A new local cable television show is spreading the good news about the faith community in York.
The new "Faith in Community" show is on the air at White Rose Community Television on Comcast Channel 18.
The show's purpose is to highlight community-building activities and projects being done by local faith-based organizations, said the Rev. Kate Bortner, an associate minister at the Unitarian Universalist Congregation of York.
"It's really important for us to get the word out that there are good things happening in our community," she said. "If (the episodes) catch your interests, your passions, then you can get involved and be a volunteer."
About faith: Bortner helped develop the television program that began airing in March and serves as one of its hosts.
The Faith in Community 30-minute episodes will reach 100,000 households, run multiple times, and the cost for creating the program is $250 or less, depending on resources, according to Angela Anderson, the marketing and promotions manager in the city's economic and community development department.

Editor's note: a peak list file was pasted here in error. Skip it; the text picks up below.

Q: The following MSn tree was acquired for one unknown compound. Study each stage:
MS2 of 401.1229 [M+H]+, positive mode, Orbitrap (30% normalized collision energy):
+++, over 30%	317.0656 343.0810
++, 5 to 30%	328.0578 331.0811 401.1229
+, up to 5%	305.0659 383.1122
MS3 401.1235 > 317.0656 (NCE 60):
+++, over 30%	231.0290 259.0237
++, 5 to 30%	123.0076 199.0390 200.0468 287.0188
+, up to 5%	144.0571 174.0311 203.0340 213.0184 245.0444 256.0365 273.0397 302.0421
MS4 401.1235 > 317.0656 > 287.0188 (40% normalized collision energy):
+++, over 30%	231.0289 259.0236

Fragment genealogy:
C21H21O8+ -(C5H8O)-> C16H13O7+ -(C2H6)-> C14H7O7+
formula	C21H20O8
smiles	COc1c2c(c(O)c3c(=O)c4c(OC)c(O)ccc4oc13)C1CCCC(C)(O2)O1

Small faith groups can film short segments to be compiled into a longer episode that would feature several organizations and projects, she said in a statement.
York 'blessed': Program costs are covered by donations from local faith-based organizations and the public, said Steve Busch, director of regional partnerships with White Rose Community TV.
"York County is blessed to have people with different faiths, people who get involved in different works to (benefit) the community," he said. "We're still working to get people for the episodes. We're just asking the faith community to get involved."
Work on the "Faith in Community" program began early this year, as Bortner said she was asked in January to host the show by Anderson and Busch.
'Good stuff': The first episode aired in March, focusing on York City-based St. Paul's Lutheran Church, which runs tutoring programs for schoolchildren and needs volunteers.
The second episode aired in April, featuring Healthy World Cafe, a city restaurant that offers locally sourced food at a pay-what-you-can price.
Additional episodes are being filmed, Bortner said.
"There are so many good things going on, so many quiet heroes working to build safe, healthy, better-educated and better-connected neighbors and neighborhoods," Bortner said. "This show is one of the ways we're getting the news out, the good news out. This is the good stuff."